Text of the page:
In recent years, mum and I, too, share fewer books. Strangely, the woman who once handed down Kurt Vonnegut, JP Donleavy, and Joseph Heller, has started reading trashy crime novels almost exclusively. As much as she knows about Kilgore Trout, she knows even more about James Patterson’s Alex Cross. She’ll sit on the couch and fly through the latest Harlan Coben, and yet the copy of The Fixer I gave her a few months back still has a bookmarks in it’s center. I don’t know quite what happened, but, as mum would always tell me, it doesn’t matter what you read (I was addicted to Dean Koontz for a while, my sister Anne M. Martin), as long as you’re reading. I’m praying, however, that my trash addiction passed with adolescence.

A decade ago, when I had just turned 18, I handed my mum a copy of Brett Butler’s Knee Deep in Paradise. I loved the book; Butler was on TV at the time, in Grace Under Fire, a show I watched only really when I remembered it was on. Bulter’s story is about growing up in the Deep South, coming to terms with her self-abuse, finding new respect for her parents, and herself. It’s a poetic, shocking read; I knew my mum would love it as much as I did. Something I didn’t think too much about when I gave mum the book was the little lead pencil markings I’d made inside next to passages I wanted to remember, that stood out to me as particularly meaningful. In the book, Brett writes a lot about her mother, intelligent and well-meaning, but scarily unstable. Despite her mother’s complications, Brett lets us know her mother was instrumental in her success. Brett writers of her mother’s unflinching compassion, her interest in her children’s lives, her encouragement of her kids to be unique, educated, and open-minded. My mother is complex in her own ways, and her philosophies mirror those of Brett’s mum. I underlined passages relevant to that. I also underlined passages I felt mirrored my experience – Brett had learned from her mistakes and perhaps, this early in my life, I could, too. I underlined passages about drinking, about bad men, about wanting to crawl away from life. The sad opening paragraphs of chapter 14, I’ve not only underlined, but bordered with five-pointed stars. I was a kid, really, at the time, and knew very little about what was to come. But I realize now, a rocky teenagehood, completely outside of my family home, prepped me early.

My mum handed the book back to me close to tears. We’d had a strong relationship to that point, but there was a lot we didn’t know about each other. She was the cool mum who hated doing the cleaning, and bought me mixed drink cans and took me to parties because that’s what cool mums did. To her, I was the rebellious free spirit, who looked after herself despite her wildness. Brett’s book showed us each other’s lies. She read my underlines, and began to know me. It turns out, we were more alike than we let ourselves realize.

My mom and I share fewer books now, but we rarely go a day without revealing something about ourselves to each other. Like Brett’s mum, mine is there for me, always willing to give, to help, to rescue. Her complexities are my complexities. She created not only a reader, but a woman. The books on my shelf, their importance, their order, and their underlined passages, reveal her as much as they do me. 


by Preston Jones [McClatchy Newspapers (MCT)]

11 May 2007

Rant: An Oral Biography of Buster Casey
by Chuck Palahniuk (Doubleday / $24.95)

Raw and unblinking, Chuck Palahniuk’s novels often feel like primal scream therapy, unloading into the void and holding back very little.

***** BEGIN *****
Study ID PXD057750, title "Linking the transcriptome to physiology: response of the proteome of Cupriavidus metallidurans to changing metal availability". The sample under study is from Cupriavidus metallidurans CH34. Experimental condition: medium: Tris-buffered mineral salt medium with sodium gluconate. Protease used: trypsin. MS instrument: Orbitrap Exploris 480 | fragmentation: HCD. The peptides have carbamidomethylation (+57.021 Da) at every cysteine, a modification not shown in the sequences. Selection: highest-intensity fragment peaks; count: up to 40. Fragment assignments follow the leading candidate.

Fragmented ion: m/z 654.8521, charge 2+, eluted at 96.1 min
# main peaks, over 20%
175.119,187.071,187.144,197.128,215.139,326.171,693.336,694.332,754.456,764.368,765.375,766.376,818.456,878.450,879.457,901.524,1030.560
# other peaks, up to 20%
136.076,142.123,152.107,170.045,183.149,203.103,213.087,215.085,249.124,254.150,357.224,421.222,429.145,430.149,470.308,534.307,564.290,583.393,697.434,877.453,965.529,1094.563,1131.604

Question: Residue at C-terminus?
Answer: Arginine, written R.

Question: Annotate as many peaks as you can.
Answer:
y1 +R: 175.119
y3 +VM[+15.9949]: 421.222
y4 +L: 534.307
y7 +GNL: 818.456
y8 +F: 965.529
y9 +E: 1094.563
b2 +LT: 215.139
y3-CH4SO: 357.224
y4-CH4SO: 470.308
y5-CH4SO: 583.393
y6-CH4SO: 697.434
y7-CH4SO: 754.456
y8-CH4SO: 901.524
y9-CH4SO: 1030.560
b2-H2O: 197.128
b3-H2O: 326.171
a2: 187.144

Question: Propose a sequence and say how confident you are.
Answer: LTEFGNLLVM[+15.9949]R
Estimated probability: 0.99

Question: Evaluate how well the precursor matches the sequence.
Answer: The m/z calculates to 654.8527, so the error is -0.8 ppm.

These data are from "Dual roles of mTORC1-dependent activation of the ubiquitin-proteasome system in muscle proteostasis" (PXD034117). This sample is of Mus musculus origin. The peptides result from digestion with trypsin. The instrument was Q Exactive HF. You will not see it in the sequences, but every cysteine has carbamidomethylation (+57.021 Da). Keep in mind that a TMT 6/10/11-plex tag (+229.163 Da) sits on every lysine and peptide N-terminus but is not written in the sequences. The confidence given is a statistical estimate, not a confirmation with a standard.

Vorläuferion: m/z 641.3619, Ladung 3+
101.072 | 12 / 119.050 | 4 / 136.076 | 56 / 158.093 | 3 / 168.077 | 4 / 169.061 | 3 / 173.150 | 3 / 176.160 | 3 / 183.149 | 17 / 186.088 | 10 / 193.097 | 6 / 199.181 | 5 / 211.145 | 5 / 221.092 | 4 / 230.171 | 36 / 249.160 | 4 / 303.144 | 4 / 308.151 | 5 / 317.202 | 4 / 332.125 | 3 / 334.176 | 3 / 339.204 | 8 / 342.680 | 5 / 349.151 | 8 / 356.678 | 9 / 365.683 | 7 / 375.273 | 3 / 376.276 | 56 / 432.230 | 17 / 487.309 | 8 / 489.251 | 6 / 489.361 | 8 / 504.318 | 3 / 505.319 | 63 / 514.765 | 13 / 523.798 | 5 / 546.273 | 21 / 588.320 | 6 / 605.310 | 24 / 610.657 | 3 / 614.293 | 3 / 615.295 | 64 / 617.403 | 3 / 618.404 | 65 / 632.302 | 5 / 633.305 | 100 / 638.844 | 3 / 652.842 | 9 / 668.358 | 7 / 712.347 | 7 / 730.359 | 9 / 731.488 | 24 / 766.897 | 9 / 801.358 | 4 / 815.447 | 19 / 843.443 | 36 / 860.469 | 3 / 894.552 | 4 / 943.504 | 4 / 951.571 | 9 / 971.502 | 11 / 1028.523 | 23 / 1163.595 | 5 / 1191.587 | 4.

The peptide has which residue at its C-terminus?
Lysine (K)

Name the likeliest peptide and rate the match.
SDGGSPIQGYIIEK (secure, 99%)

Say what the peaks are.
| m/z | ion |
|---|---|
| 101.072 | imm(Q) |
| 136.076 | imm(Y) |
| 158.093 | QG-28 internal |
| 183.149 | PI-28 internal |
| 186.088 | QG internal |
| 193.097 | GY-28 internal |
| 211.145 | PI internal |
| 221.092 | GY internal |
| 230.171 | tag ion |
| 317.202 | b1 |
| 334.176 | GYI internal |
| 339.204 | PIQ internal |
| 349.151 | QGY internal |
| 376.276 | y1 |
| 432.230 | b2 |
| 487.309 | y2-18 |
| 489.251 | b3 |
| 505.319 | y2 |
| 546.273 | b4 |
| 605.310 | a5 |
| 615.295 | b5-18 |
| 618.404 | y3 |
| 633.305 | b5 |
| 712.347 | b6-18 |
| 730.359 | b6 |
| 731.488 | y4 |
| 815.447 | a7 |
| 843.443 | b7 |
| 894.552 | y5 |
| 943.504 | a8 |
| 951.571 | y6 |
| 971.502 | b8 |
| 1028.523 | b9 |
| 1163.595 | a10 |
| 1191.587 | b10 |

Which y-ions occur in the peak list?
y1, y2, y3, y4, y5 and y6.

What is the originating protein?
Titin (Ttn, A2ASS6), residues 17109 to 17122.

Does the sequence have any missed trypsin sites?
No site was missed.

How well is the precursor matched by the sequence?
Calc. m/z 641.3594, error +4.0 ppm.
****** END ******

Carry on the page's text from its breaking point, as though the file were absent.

His deadpan, withering social commentary has spawned legions of fans who anticipate his works with a fervor generally reserved for rock stars—it isn’t overreaching to connect the industrial-tinged nihilism of, say, Trent Reznor to Palahniuk’s razor-edged fantasies.

Rant: An Oral Biography of Buster Casey continues the author’s penchant for toying with conventions of form—2005’s Haunted was a novel masquerading as a collection of short stories; 2000’s Survivor unfolds in reverse—while retaining his flair for sketching reprehensible antiheroes with the faintest glimmer of humanity.

Palahniuk renders brief, punchy narratives that demand attention; Rant, in particular, isn’t a book to be consumed at leisure. Relying on interviews with those who met the mythic Buster “Rant” Casey during his brief, violent life, a portrait of a tortured, confused martyr emerges—or seems to, anyway. It’s not giving much away to reveal that Rant is infected with a potent strain of rabies and prone to freely sharing his sickness. The concept of a homegrown bioterrorist, an all-American “patient zero,” is merely an opening salvo in what becomes a misanthropic thrill ride, culminating in a temporally dislodged religious fervor.

Evoking J.G. Ballard’s Crash and Philip K. Dick’s cyberpunk dystopias, Palahniuk also cribs from future-shock films like Strange Days and eXistenZ, dour examinations of life in a brave new world. Rant flirts with government-mandated genocide, Greek tragedy, aberrant sexuality, substance abuse and audacious fusions of religion and violence, stitching together disparate elements to craft a surreal, poignant and darkly humorous quilt of madness.

Much of the book’s emotional potency stems from one of Palahniuk’s enduring thematic fascinations: the almost pathological need for his characters to feel something—anything—in their modern, anesthetized existences. Choke‘s protagonist, Victor Mancini, faked asphyxiation in restaurants to meet people, for example, while Rant’s hobby is Party Crashing, a brutal form of socialization that involves vicious auto collisions.

Rant may too strongly recall Fight Club for some, but Palahniuk has more on his mind here than simple titillation. A white-knuckled what-if, Rant is the author’s most idiosyncratic work to date, a piercing plea to push the galactic reset button.